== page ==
But what I didn’t know then, and for several more years, was that the culinary rules that dictated how we ate were, in fact, a powerful tool to assert the sociocultural segregations imposed by caste. 

An often reviled yet undeniably powerful force in Indian social life, the caste system assigned Hindus at birth to pre-ordained varnas, or castes, separated largely by notions of purity and impurity. As sociologist A.M. Shah defined it in his 2007 paper Purity, Impurity, Untouchability: Then & Now: “Every caste, as a collectivity, was ranked relatively pure or impure vis-à-vis another caste on the basis of mainly its observance of rules of purity / impurity. The concern for purity / impurity decreased as one went down the ladder of hierarchy.”

Placed at the apex of this sliding scale, Brahmins were believed to have been assigned to cerebral and spiritual occupations, which automatically offered them a revered status in everyday life. To safeguard this position of privilege—and to distinguish themselves from others—some Brahmin communities converted to vegetarianism. This included Tamil-speaking Brahmins like my ancestors. (Others, such as Bengali Brahmins in the east and the Saraswat Brahmin community in western India continued to eat certain kinds of meat and seafood). 

Onions, garlic and select vegetables were also eschewed by some upper caste communities because they were believed to be aphrodisiacs, and therefore unsuitable to spiritual countenance. In their stead, ingredients such as asafoetida, which packed in flavour within the bounds of these ritualistic norms of eating, rose in importance. 

Over time, heightened by the tyrannical stratification imposed by the caste system, the once-porous differences in food customs became more formalized. In this way, asafoetida unwittingly became a signifier of deeper culinary and social divisions. Even though the caste system was officially abolished in 1951, it remains a volatile and violent subject that continues to cause deep fissures in Indian society.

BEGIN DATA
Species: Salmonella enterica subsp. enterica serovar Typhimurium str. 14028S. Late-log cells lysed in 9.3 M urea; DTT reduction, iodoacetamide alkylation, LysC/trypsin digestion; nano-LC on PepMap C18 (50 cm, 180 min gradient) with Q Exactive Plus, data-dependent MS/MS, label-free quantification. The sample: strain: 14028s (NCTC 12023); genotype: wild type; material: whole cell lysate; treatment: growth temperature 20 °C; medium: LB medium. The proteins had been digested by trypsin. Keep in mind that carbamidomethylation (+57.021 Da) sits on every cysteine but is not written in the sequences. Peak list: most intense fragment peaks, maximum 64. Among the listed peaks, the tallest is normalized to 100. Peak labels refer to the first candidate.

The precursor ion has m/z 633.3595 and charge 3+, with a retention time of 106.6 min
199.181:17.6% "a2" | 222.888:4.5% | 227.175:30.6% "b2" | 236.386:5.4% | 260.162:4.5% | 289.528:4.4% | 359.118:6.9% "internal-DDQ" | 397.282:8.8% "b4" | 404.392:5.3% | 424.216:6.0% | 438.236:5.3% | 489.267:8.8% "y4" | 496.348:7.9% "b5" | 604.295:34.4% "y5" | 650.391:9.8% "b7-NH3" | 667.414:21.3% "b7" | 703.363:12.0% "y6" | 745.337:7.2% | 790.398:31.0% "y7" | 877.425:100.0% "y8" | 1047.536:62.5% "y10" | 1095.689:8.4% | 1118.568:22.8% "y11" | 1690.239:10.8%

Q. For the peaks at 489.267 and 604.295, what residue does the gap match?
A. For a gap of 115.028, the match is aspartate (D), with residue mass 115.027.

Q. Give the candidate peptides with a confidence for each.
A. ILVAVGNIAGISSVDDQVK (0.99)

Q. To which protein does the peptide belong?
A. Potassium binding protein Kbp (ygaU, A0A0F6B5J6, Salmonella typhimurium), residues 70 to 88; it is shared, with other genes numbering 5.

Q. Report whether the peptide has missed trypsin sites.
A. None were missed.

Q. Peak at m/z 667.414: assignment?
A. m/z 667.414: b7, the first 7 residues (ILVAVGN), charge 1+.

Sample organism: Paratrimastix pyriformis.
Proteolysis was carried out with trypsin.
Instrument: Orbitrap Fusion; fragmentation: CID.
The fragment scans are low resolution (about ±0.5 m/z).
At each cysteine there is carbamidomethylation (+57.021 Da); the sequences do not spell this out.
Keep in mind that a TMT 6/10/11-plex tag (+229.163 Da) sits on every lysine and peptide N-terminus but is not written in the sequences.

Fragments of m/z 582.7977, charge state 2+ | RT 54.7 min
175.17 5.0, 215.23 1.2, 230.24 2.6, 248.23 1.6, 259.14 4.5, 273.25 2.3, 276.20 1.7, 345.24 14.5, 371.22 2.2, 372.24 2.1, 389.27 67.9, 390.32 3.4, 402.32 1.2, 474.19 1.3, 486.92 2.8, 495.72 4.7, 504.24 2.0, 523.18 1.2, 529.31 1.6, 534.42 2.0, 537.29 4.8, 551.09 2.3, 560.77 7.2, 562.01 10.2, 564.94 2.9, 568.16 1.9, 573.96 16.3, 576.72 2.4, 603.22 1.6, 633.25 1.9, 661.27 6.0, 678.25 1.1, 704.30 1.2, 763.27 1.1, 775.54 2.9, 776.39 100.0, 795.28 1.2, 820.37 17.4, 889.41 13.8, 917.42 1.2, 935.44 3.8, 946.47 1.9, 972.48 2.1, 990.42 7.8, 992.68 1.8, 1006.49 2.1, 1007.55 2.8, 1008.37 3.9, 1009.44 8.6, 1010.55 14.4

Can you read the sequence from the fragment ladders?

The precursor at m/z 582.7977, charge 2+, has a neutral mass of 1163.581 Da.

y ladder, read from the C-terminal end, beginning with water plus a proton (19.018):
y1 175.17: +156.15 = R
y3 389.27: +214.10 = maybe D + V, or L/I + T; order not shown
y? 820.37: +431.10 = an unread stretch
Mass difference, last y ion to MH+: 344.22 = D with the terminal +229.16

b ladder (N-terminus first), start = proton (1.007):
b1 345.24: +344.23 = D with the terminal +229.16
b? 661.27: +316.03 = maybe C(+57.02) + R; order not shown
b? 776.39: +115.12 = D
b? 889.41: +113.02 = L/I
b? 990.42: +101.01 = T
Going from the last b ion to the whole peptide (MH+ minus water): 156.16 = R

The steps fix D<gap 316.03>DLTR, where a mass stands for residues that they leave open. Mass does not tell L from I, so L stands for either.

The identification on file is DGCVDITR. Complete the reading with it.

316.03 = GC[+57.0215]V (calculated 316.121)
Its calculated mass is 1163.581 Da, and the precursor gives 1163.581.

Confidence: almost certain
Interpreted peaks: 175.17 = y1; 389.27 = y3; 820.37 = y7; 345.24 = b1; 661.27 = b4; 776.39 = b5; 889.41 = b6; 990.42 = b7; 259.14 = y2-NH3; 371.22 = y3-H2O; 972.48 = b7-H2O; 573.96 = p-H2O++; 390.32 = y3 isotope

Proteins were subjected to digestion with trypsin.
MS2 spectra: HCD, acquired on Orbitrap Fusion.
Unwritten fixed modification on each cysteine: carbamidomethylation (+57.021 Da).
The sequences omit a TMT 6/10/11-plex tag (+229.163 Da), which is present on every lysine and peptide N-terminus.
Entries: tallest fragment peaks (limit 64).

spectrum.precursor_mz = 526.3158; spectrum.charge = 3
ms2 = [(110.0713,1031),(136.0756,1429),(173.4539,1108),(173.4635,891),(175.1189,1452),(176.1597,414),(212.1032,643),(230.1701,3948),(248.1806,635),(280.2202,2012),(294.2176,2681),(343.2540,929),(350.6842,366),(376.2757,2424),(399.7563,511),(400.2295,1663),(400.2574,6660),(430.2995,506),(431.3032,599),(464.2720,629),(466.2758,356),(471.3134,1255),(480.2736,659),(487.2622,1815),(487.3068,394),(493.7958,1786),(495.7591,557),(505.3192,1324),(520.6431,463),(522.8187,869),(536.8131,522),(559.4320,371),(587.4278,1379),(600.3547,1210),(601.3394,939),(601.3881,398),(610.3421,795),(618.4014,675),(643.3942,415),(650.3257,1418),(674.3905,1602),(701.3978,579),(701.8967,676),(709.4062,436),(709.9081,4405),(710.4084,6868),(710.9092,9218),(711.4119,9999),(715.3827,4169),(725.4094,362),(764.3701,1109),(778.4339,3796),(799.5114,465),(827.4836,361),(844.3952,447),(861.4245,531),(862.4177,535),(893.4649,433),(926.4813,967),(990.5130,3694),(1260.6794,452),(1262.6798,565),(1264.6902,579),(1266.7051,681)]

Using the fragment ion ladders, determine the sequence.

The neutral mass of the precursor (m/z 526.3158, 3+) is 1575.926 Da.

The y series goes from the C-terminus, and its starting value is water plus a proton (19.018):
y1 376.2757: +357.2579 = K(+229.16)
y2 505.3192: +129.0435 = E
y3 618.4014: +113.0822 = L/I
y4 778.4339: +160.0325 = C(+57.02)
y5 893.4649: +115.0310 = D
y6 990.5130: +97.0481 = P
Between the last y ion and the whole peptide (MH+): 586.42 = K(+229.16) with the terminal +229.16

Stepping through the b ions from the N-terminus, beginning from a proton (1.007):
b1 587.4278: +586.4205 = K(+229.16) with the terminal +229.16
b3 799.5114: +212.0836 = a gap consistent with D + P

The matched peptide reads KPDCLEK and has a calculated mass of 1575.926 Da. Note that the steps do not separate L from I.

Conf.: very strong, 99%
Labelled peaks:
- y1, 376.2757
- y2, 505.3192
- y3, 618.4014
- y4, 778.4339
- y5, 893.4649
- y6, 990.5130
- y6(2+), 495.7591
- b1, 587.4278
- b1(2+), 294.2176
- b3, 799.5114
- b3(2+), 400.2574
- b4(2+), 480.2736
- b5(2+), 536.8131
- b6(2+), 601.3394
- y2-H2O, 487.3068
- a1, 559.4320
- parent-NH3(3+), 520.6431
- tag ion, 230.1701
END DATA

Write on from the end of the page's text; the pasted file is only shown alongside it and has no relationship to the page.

Against the backdrop of these faultlines, which only seem to have deepened over time, the stranglehold of caste-based food rules needs to be thoroughly examined. The argument that is often wielded as leverage in this debate is the one about “authenticity.”  

On the one hand, there is the intangible yet undeniable value of preserving the unique inflections of regional cuisines, often handed down through oral tradition. From this viewpoint, the singularity of a spice or the minutiae of a cooking technique become important cultural artifacts. There is some merit in attempting to capture—through recipes or writing—the ephemeral dimension that hing adds to a hinger kochuri, a flaky, deep-fried Bengali flatbread. Or to a Marathi kokum saar, a digestive drink made of kokum or the dried, tangy fruit of the Garcinia indica tree. 

As Saee Koranne-Khandekar, author of the recent cookbook Pangat: A Feast: Food and Lore from Marathi Kitchens, describes it, some dishes “would certainly taste unidimensional without the complexity of [hing]”.

Yet, there is no doubt that present circumstances should also spark a deeper probing of the limitations of authenticity and what we have come to accept as tradition. Dr. Balmurli Natrajan, professor of anthropology at William Paterson University in New Jersey, whose work extensively covers caste and vegetarianism in India, underscores the important point that far from being monoliths, traditions are constantly evolving.